I tried to imagine how I would feel if I were Jewish and reading this book. Is it the Mormon version of one of the de-conversion stories of former Mormons found on so many websites -- the sort of story that makes a believer in the spurned religion grit their teeth and shake their head?

Hilton actually treats Judaism with the greatest respect and still speaks of herself as Jewish. She asserts difficulties with only three of its major doctrines: no resurrection; no modern miracles or prophecy; and, of course, that the Messiah is yet to come. (These are beliefs proclaimed openly by Jews with whom I have relationships today.)

She felt a desire to leave behind these doctrines and embrace their opposites, and the book explains her journey to find a spiritual home where she could do so.

This differs from all those people who "come out" of Mormonism and then accuse the Church of believing or not believing Doctrine X, Y and Z, when Mormons would strongly disagree with such an assertion.

Her book would be more like the story of a Mormon who always felt in his or deepest soul that Mary was a life-long virgin and that the beautified saints truly offer intercession -- and so became Catholic.

I am currently reading another book that speaks of Judaism and Christianity, James Carroll's "Constantine's Sword." It strikes a certain sore spot, as it condemns the supercessionism that has poisoned Jewish-Christian relations since the faiths diverged nearly 2,000 years ago.

Hilton found solace in the LDS Church as the first Christian church she visited that did not proclaim hatred of the Jews. In my 30 years as a member, I concur with her report, although individual members may have their own prejudices.

However, to be fair, the very foundations of the LDS Church are rooted in supercessionism and it is a common doctrine in the Book of Mormon. If I were Jewish, investigating the Church, that would bother me.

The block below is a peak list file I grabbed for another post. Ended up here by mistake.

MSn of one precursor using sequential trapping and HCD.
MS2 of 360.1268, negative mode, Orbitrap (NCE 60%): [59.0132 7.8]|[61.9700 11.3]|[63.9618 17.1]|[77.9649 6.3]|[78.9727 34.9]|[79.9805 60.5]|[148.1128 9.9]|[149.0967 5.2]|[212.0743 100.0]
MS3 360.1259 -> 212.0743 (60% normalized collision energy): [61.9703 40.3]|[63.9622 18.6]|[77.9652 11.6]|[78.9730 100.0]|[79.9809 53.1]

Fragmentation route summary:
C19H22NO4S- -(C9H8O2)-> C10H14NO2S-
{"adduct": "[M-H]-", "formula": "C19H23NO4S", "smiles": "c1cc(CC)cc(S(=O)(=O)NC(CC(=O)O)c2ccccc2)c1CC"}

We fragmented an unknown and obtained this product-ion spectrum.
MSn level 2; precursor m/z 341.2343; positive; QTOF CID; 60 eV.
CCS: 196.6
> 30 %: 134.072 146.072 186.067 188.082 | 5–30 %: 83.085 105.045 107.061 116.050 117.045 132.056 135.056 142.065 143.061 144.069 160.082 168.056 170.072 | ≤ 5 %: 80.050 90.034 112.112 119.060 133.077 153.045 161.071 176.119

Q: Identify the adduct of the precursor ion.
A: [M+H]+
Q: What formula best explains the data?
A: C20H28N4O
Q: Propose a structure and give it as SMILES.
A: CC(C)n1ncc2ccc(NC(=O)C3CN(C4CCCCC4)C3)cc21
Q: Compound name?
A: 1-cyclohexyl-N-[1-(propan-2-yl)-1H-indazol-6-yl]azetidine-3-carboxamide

She talks about the joy that she has as a Latter-day Saint, of being able to research Jewish ancestral lines and share the information with Jewish researchers, but Jews have also been frustrated by LDS temple baptisms for the victims of the Holocaust, a controversy which perhaps she ought to have mentioned

The LDS Church also proclaims that a sort of reverse supercessionism will someday take place -- that sons of Levi will someday lead the Priesthood, that the Jews will recover their birthright, that they are not doomed, condemned.

But these would be Jews who have become Christian, Jews would counter, so we are back to the ancient goal of Christians -- a juden-rein world, Jews embraced but only after they cease to be Jews.

It is a complex and often painful subject, Jewish-Christian relations.

Saturday, January 5, 2008

Who is God?

"We believe in God the Eternal Father and in his son, Jesus Christ, and in the Holy Ghost."

-- First Article of Faith, Church of Jesus Christ of Latter-day Saints.

One God in purpose, but three Beings. The Godhead -- a valid, New Testament term.

Or one could imagine drawing a circle around God the Father, God the Son and God the Holy Ghost and labeling God that which is within the circle. Both Latter-day Saints and other Christians can do this without violating their respective beliefs about deity.

Thanks for dropping in!

My name is Cliff and I am glad you dropped in. I hope that we can have some respectful, useful conversations here.

I have created this blog as a way to discuss that which is most important to me, my faith in Jesus Christ and my belief that the Church of Jesus Christ of Latter-day Saints (sometimes called Mormons) is His restored church today.

My opinions expressed here are my own. I cannot presume to speak for the Church.

Please do not post long lists of cut-and-paste charges against the Church. Please remain respectful -- of any church or faith group that is discussed here.

I'm a busy guy. I may not visit here everyday. I may not answer posts for several days either.

I try to be a well-read person. I have read the Bible cover-to-cover almost three times now, as well as the Book of Mormon, the Doctrine and Covenants and the Pearl of Great Price -- the latter three being books that the Church of Jesus Christ of Latter-day Saints holds to be scripture along with the Bible. Scripture ... words written by the inspiration of God, not the inspiration of man, so don't insult my intelligence by quoting Revelations 22:18. God can add to His words anytime that He pleases.

I've also read pretty much every anti-Mormon book and pamphlet out there, so there's not much that will surprise me.

My other interests include wild food foraging, gardening, classic literature, science, geology and geography. We can talk about that too!